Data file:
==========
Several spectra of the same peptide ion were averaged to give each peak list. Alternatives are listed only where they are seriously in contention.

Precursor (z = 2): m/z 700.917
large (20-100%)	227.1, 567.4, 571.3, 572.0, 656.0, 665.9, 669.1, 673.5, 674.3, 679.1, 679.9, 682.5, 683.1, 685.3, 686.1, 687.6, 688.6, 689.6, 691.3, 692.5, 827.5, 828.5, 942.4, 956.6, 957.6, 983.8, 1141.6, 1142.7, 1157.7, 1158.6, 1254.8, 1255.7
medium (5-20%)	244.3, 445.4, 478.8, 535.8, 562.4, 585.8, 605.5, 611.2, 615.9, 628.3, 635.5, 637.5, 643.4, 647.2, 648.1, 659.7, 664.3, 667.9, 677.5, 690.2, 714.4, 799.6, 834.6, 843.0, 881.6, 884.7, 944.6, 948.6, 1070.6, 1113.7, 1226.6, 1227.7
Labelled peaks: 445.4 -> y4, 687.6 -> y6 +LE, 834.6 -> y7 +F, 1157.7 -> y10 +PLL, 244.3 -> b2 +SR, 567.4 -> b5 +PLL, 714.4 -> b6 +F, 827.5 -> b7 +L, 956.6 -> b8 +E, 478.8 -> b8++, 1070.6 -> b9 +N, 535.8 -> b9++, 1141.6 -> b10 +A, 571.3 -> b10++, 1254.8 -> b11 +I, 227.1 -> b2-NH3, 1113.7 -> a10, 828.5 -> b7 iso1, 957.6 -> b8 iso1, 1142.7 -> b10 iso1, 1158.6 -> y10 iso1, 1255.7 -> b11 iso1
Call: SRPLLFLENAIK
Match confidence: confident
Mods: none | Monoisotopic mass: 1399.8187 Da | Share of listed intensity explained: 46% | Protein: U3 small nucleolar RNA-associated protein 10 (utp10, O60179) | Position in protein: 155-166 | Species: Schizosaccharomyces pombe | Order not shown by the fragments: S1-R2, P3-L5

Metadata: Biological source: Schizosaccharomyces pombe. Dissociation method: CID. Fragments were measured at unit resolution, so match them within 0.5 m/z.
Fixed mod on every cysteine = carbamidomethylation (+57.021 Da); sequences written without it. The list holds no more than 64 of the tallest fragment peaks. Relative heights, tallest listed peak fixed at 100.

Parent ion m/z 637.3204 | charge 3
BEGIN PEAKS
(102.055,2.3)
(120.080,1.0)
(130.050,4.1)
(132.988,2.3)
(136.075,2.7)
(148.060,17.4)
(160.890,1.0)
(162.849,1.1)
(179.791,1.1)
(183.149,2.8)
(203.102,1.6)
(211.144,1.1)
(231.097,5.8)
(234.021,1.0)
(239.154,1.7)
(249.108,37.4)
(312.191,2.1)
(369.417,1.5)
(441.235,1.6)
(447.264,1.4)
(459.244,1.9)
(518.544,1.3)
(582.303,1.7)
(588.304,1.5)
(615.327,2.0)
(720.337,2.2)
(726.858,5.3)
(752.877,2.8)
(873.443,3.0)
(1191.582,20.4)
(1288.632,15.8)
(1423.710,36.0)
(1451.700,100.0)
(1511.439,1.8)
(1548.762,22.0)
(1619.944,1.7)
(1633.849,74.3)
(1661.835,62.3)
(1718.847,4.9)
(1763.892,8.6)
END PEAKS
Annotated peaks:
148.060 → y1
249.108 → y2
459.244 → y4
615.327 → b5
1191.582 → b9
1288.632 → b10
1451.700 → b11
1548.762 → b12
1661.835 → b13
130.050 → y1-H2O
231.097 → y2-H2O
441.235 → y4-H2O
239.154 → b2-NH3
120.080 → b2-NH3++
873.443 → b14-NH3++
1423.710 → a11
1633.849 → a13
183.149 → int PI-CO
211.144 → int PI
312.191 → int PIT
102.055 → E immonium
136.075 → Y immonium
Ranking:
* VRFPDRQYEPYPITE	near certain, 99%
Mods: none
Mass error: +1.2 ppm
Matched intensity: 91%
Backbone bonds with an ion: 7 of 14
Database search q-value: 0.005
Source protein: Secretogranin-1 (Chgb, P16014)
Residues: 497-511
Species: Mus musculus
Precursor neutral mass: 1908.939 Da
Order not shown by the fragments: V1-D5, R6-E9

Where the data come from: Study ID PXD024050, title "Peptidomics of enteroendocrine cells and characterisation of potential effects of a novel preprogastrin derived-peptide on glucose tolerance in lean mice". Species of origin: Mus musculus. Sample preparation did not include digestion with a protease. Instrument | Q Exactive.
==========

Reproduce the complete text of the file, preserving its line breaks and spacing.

Several spectra of the same peptide ion were averaged to give each peak list. Alternatives are listed only where they are seriously in contention.

Precursor (z = 2): m/z 700.917
large (20-100%)	227.1, 567.4, 571.3, 572.0, 656.0, 665.9, 669.1, 673.5, 674.3, 679.1, 679.9, 682.5, 683.1, 685.3, 686.1, 687.6, 688.6, 689.6, 691.3, 692.5, 827.5, 828.5, 942.4, 956.6, 957.6, 983.8, 1141.6, 1142.7, 1157.7, 1158.6, 1254.8, 1255.7
medium (5-20%)	244.3, 445.4, 478.8, 535.8, 562.4, 585.8, 605.5, 611.2, 615.9, 628.3, 635.5, 637.5, 643.4, 647.2, 648.1, 659.7, 664.3, 667.9, 677.5, 690.2, 714.4, 799.6, 834.6, 843.0, 881.6, 884.7, 944.6, 948.6, 1070.6, 1113.7, 1226.6, 1227.7
Labelled peaks: 445.4 -> y4, 687.6 -> y6 +LE, 834.6 -> y7 +F, 1157.7 -> y10 +PLL, 244.3 -> b2 +SR, 567.4 -> b5 +PLL, 714.4 -> b6 +F, 827.5 -> b7 +L, 956.6 -> b8 +E, 478.8 -> b8++, 1070.6 -> b9 +N, 535.8 -> b9++, 1141.6 -> b10 +A, 571.3 -> b10++, 1254.8 -> b11 +I, 227.1 -> b2-NH3, 1113.7 -> a10, 828.5 -> b7 iso1, 957.6 -> b8 iso1, 1142.7 -> b10 iso1, 1158.6 -> y10 iso1, 1255.7 -> b11 iso1
Call: SRPLLFLENAIK
Match confidence: confident
Mods: none | Monoisotopic mass: 1399.8187 Da | Share of listed intensity explained: 46% | Protein: U3 small nucleolar RNA-associated protein 10 (utp10, O60179) | Position in protein: 155-166 | Species: Schizosaccharomyces pombe | Order not shown by the fragments: S1-R2, P3-L5

Metadata: Biological source: Schizosaccharomyces pombe. Dissociation method: CID. Fragments were measured at unit resolution, so match them within 0.5 m/z.
Fixed mod on every cysteine = carbamidomethylation (+57.021 Da); sequences written without it. The list holds no more than 64 of the tallest fragment peaks. Relative heights, tallest listed peak fixed at 100.

Parent ion m/z 637.3204 | charge 3
BEGIN PEAKS
(102.055,2.3)
(120.080,1.0)
(130.050,4.1)
(132.988,2.3)
(136.075,2.7)
(148.060,17.4)
(160.890,1.0)
(162.849,1.1)
(179.791,1.1)
(183.149,2.8)
(203.102,1.6)
(211.144,1.1)
(231.097,5.8)
(234.021,1.0)
(239.154,1.7)
(249.108,37.4)
(312.191,2.1)
(369.417,1.5)
(441.235,1.6)
(447.264,1.4)
(459.244,1.9)
(518.544,1.3)
(582.303,1.7)
(588.304,1.5)
(615.327,2.0)
(720.337,2.2)
(726.858,5.3)
(752.877,2.8)
(873.443,3.0)
(1191.582,20.4)
(1288.632,15.8)
(1423.710,36.0)
(1451.700,100.0)
(1511.439,1.8)
(1548.762,22.0)
(1619.944,1.7)
(1633.849,74.3)
(1661.835,62.3)
(1718.847,4.9)
(1763.892,8.6)
END PEAKS
Annotated peaks:
148.060 → y1
249.108 → y2
459.244 → y4
615.327 → b5
1191.582 → b9
1288.632 → b10
1451.700 → b11
1548.762 → b12
1661.835 → b13
130.050 → y1-H2O
231.097 → y2-H2O
441.235 → y4-H2O
239.154 → b2-NH3
120.080 → b2-NH3++
873.443 → b14-NH3++
1423.710 → a11
1633.849 → a13
183.149 → int PI-CO
211.144 → int PI
312.191 → int PIT
102.055 → E immonium
136.075 → Y immonium
Ranking:
* VRFPDRQYEPYPITE	near certain, 99%
Mods: none
Mass error: +1.2 ppm
Matched intensity: 91%
Backbone bonds with an ion: 7 of 14
Database search q-value: 0.005
Source protein: Secretogranin-1 (Chgb, P16014)
Residues: 497-511
Species: Mus musculus
Precursor neutral mass: 1908.939 Da
Order not shown by the fragments: V1-D5, R6-E9

Where the data come from: Study ID PXD024050, title "Peptidomics of enteroendocrine cells and characterisation of potential effects of a novel preprogastrin derived-peptide on glucose tolerance in lean mice". Species of origin: Mus musculus. Sample preparation did not include digestion with a protease. Instrument | Q Exactive.